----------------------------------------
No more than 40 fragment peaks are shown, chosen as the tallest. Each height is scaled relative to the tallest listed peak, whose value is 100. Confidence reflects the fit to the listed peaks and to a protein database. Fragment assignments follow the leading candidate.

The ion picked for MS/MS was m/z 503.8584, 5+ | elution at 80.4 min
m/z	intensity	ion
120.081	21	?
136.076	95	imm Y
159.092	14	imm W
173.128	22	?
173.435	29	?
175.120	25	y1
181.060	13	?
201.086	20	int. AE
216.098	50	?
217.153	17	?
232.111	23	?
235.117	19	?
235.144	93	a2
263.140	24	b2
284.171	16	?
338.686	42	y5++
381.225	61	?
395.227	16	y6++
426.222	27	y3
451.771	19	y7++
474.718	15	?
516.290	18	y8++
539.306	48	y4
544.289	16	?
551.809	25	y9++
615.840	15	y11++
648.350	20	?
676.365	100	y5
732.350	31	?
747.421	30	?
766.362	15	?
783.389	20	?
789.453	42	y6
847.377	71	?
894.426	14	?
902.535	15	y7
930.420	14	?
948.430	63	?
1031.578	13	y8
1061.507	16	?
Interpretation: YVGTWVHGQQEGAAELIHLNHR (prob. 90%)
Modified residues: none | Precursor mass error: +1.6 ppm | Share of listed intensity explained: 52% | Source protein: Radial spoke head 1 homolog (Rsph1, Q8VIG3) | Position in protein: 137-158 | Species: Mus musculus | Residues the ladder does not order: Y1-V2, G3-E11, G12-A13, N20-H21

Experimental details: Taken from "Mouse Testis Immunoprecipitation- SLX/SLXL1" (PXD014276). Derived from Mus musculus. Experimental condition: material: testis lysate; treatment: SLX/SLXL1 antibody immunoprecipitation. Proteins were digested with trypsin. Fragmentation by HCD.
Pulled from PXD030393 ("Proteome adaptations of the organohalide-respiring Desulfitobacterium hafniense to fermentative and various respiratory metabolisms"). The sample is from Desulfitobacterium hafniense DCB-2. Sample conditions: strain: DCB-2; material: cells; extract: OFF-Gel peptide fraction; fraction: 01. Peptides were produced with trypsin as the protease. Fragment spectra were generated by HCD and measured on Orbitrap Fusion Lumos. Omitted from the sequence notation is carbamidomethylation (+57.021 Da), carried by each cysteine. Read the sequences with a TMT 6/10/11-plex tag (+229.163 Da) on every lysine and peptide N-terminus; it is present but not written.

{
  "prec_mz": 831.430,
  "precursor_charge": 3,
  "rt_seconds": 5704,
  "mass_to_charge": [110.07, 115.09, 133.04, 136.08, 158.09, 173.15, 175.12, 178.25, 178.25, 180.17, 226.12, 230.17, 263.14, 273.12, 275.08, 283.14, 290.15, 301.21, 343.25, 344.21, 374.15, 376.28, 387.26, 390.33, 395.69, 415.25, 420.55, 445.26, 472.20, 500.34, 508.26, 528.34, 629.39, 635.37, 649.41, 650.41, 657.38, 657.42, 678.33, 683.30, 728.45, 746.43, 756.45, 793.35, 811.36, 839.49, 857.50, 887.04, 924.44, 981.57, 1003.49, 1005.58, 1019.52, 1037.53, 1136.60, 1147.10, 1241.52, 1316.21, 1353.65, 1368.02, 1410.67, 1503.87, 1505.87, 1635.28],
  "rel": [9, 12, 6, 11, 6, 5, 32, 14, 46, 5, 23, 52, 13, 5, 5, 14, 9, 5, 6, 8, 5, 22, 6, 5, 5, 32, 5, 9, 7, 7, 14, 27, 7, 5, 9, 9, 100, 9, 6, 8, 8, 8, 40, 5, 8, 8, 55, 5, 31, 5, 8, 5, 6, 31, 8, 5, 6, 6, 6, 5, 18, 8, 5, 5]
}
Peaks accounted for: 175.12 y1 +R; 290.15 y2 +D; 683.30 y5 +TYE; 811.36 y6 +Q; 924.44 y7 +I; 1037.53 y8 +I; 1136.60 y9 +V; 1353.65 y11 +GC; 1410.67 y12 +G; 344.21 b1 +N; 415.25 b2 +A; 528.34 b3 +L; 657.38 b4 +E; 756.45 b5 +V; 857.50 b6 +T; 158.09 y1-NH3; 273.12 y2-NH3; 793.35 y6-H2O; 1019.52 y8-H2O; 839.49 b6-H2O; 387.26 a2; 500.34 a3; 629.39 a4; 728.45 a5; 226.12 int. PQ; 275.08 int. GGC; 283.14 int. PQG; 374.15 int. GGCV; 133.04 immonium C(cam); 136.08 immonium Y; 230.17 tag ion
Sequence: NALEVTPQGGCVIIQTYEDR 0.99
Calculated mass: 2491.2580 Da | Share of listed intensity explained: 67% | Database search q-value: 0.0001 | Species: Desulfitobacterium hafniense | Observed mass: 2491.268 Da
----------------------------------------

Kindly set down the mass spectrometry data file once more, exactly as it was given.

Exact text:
No more than 40 fragment peaks are shown, chosen as the tallest. Each height is scaled relative to the tallest listed peak, whose value is 100. Confidence reflects the fit to the listed peaks and to a protein database. Fragment assignments follow the leading candidate.

The ion picked for MS/MS was m/z 503.8584, 5+ | elution at 80.4 min
m/z	intensity	ion
120.081	21	?
136.076	95	imm Y
159.092	14	imm W
173.128	22	?
173.435	29	?
175.120	25	y1
181.060	13	?
201.086	20	int. AE
216.098	50	?
217.153	17	?
232.111	23	?
235.117	19	?
235.144	93	a2
263.140	24	b2
284.171	16	?
338.686	42	y5++
381.225	61	?
395.227	16	y6++
426.222	27	y3
451.771	19	y7++
474.718	15	?
516.290	18	y8++
539.306	48	y4
544.289	16	?
551.809	25	y9++
615.840	15	y11++
648.350	20	?
676.365	100	y5
732.350	31	?
747.421	30	?
766.362	15	?
783.389	20	?
789.453	42	y6
847.377	71	?
894.426	14	?
902.535	15	y7
930.420	14	?
948.430	63	?
1031.578	13	y8
1061.507	16	?
Interpretation: YVGTWVHGQQEGAAELIHLNHR (prob. 90%)
Modified residues: none | Precursor mass error: +1.6 ppm | Share of listed intensity explained: 52% | Source protein: Radial spoke head 1 homolog (Rsph1, Q8VIG3) | Position in protein: 137-158 | Species: Mus musculus | Residues the ladder does not order: Y1-V2, G3-E11, G12-A13, N20-H21

Experimental details: Taken from "Mouse Testis Immunoprecipitation- SLX/SLXL1" (PXD014276). Derived from Mus musculus. Experimental condition: material: testis lysate; treatment: SLX/SLXL1 antibody immunoprecipitation. Proteins were digested with trypsin. Fragmentation by HCD.
Pulled from PXD030393 ("Proteome adaptations of the organohalide-respiring Desulfitobacterium hafniense to fermentative and various respiratory metabolisms"). The sample is from Desulfitobacterium hafniense DCB-2. Sample conditions: strain: DCB-2; material: cells; extract: OFF-Gel peptide fraction; fraction: 01. Peptides were produced with trypsin as the protease. Fragment spectra were generated by HCD and measured on Orbitrap Fusion Lumos. Omitted from the sequence notation is carbamidomethylation (+57.021 Da), carried by each cysteine. Read the sequences with a TMT 6/10/11-plex tag (+229.163 Da) on every lysine and peptide N-terminus; it is present but not written.

{
  "prec_mz": 831.430,
  "precursor_charge": 3,
  "rt_seconds": 5704,
  "mass_to_charge": [110.07, 115.09, 133.04, 136.08, 158.09, 173.15, 175.12, 178.25, 178.25, 180.17, 226.12, 230.17, 263.14, 273.12, 275.08, 283.14, 290.15, 301.21, 343.25, 344.21, 374.15, 376.28, 387.26, 390.33, 395.69, 415.25, 420.55, 445.26, 472.20, 500.34, 508.26, 528.34, 629.39, 635.37, 649.41, 650.41, 657.38, 657.42, 678.33, 683.30, 728.45, 746.43, 756.45, 793.35, 811.36, 839.49, 857.50, 887.04, 924.44, 981.57, 1003.49, 1005.58, 1019.52, 1037.53, 1136.60, 1147.10, 1241.52, 1316.21, 1353.65, 1368.02, 1410.67, 1503.87, 1505.87, 1635.28],
  "rel": [9, 12, 6, 11, 6, 5, 32, 14, 46, 5, 23, 52, 13, 5, 5, 14, 9, 5, 6, 8, 5, 22, 6, 5, 5, 32, 5, 9, 7, 7, 14, 27, 7, 5, 9, 9, 100, 9, 6, 8, 8, 8, 40, 5, 8, 8, 55, 5, 31, 5, 8, 5, 6, 31, 8, 5, 6, 6, 6, 5, 18, 8, 5, 5]
}
Peaks accounted for: 175.12 y1 +R; 290.15 y2 +D; 683.30 y5 +TYE; 811.36 y6 +Q; 924.44 y7 +I; 1037.53 y8 +I; 1136.60 y9 +V; 1353.65 y11 +GC; 1410.67 y12 +G; 344.21 b1 +N; 415.25 b2 +A; 528.34 b3 +L; 657.38 b4 +E; 756.45 b5 +V; 857.50 b6 +T; 158.09 y1-NH3; 273.12 y2-NH3; 793.35 y6-H2O; 1019.52 y8-H2O; 839.49 b6-H2O; 387.26 a2; 500.34 a3; 629.39 a4; 728.45 a5; 226.12 int. PQ; 275.08 int. GGC; 283.14 int. PQG; 374.15 int. GGCV; 133.04 immonium C(cam); 136.08 immonium Y; 230.17 tag ion
Sequence: NALEVTPQGGCVIIQTYEDR 0.99
Calculated mass: 2491.2580 Da | Share of listed intensity explained: 67% | Database search q-value: 0.0001 | Species: Desulfitobacterium hafniense | Observed mass: 2491.268 Da